Tag Archives: Maranda

The Peril’s Of Justice

We as African Americans understand, as Richard Pryor famously said, when it comes to justice what we find is JUST-US! This statement could not be more profound today as it relates to some of the news stories that involve African Americans, namely the recent murder of the young child Trayvon Martin.

Frankly, this case takes me back nearly sixty-years when another young black child was murdered where the culprits did not receive due justice. I wonder if the story would be different if the victim was white and the shooter was black. I think we know the answer to that!!!

But I read a piece today written by Mr. Jonathan Capehart and like him I had the same questions that he asked in this article. First, he asked, what was Zimmerman’s relationship with the Sanford, Fla., police department? Then he asked why was Zimmerman portrayed as a volunteer neighborhood watch captain when he was not part of a registered neighborhood watch program? Further he asked, did the Sanford Police Department ever warn him about his activities in this unofficial capacity?

When you consider that Zimmerman was known to have placed, as it was reported, 46 calls to that department between Jan. 1, 2011, and the Feb. 26 shooting; did the Sanford police have specific orders on how to deal with him? Did they have a file on him? Did they have him on any kind of special watch list?

To these questions, the Police Chief said, “we don’t have the grounds to arrest him.” Yet, Zimmerman’s claim of self-defense was sufficient justification to not arrest him. My next question was why did Chief Lee accept Zimmerman’s self-defense plea on its face? Did the police run a background check on Zimmerman? Did his previous arrest, for resisting arrest without violence, raise any red flags with police? Did Lee attempt to establish probable cause? How did he go about it? Was Zimmerman tested for drugs or alcohol? If not, why not? Was Zimmerman’s gun confiscated? Was it tested? Where is that gun now?

These are all valid questions that demand answers.

Now, here are a few questions that come to mind with respect to the crime scene. What did police do with Trayvon’s body at the scene? What did police do with Trayvon’s body once taken from the scene? Why was it tested for drugs and alcohol? What did police do with Trayvon’s personal effects? Where is his cell phone? Did police try to contact Trayvon’s 16-year-old girlfriend, who was talking to him during the initial moments of the confrontation with Zimmerman and who tried several times to call him back? Hmmmm!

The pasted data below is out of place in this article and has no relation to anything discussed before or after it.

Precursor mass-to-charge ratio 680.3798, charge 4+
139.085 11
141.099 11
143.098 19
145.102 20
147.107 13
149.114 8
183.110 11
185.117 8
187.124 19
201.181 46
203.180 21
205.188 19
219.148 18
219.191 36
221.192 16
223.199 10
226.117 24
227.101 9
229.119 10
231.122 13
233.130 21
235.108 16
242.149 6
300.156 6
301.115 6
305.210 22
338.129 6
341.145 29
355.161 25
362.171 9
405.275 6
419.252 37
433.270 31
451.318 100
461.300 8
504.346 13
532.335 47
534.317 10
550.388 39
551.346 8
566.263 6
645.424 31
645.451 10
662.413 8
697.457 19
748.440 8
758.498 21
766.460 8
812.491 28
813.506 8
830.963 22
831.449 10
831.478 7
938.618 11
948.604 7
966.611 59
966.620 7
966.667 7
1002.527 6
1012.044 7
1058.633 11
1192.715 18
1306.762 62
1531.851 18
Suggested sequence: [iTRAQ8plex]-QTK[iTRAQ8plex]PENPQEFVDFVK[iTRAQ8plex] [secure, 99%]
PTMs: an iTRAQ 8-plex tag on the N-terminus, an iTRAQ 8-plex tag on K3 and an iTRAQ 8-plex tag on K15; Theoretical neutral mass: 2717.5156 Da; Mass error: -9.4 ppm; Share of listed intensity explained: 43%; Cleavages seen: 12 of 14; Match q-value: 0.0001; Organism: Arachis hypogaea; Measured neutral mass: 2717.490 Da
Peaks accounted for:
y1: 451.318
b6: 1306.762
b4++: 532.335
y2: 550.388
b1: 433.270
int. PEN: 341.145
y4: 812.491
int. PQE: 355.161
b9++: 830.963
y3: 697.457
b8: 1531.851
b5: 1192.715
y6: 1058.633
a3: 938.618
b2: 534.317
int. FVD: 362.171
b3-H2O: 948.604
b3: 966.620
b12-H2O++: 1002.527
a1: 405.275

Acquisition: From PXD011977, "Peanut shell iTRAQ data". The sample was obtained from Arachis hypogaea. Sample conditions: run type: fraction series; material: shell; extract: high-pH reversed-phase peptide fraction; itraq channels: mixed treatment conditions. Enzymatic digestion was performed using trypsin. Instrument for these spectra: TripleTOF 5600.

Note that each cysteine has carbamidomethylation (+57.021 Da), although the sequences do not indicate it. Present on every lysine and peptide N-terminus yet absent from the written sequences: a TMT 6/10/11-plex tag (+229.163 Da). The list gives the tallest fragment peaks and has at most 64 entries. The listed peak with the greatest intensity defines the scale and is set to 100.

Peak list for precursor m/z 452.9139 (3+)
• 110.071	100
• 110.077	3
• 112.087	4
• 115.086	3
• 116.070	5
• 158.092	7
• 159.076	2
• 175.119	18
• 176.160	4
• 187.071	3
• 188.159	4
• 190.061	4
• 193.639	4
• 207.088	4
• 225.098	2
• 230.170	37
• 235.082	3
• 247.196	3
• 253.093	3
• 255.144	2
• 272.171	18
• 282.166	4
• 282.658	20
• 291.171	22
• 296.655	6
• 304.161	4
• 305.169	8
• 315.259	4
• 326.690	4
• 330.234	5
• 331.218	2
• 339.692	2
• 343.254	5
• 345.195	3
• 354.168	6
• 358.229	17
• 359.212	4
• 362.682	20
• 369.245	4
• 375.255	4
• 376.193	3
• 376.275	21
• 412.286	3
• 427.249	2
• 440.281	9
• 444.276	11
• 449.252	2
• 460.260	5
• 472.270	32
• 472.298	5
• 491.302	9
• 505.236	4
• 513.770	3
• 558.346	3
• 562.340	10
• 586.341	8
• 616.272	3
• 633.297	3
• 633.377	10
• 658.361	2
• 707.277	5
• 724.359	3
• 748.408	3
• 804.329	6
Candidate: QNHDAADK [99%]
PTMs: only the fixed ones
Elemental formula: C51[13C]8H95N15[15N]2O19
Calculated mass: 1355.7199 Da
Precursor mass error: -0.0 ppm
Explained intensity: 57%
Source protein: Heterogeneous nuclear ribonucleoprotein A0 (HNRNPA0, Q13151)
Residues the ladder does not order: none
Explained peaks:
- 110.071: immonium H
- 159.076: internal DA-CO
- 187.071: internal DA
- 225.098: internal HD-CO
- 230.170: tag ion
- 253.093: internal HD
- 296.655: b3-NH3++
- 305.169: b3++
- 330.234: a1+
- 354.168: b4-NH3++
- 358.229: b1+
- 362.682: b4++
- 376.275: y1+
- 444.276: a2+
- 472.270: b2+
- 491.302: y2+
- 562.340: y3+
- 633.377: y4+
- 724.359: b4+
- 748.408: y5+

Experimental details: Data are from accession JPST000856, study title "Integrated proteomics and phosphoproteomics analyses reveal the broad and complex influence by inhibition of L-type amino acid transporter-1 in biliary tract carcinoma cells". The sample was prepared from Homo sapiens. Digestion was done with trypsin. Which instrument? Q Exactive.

So as you can see there are many more questions than answers and frankly a thorough investigation would have answered these questions. Thankfully, the Department of Justice has decided to review the case to ensure that some of these questions are answered – maybe. There is such a thing as right and wrong; some things are right and some things are wrong. When you look at the aforementioned questions in this case that are unanswered – it stinks of wrong. Oh, and for sure racism!!!

There are so many more questions than answers and I pray we get them answered, and justice is served. With that said, I would suggest that you compare this to little Emmitt Till and recall the Peril’s Of Justice.

And that’s my Thought Provoking Perspective!

http://www.msnbc.msn.com/id/32545640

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The New Miranda Rules


The Supreme Court ruled Tuesday that criminal suspects should speak up if they want to preserve their right to remain silent. This is a stunning shift concerning the latest test of the court’s famous Miranda rule and shifts the burden to suspects to invoke their right to refuse questioning. If we can go back to 1966 and remember why the original decision was rendered, it is hard to understand the court’s reasoning today. When we consider law enforcement practices prior Miranda it was necessary for the court to require law enforcement to make what became known as the Miranda rights part of routine police procedures to ensure that suspects were informed of their rights. This decision is widely viewed as a huge setback to citizen’s rights.

This is a drastic shift from the spirit of the 1966 law that says; “statements made in response to interrogation by a defendant in police custody will be admissible at trial only if the prosecution can show that the defendant was informed of the right to consult with an attorney before and during questioning and of the right against self-incrimination prior to questioning by police, and that the defendant not only understood these rights, but voluntarily waived them”.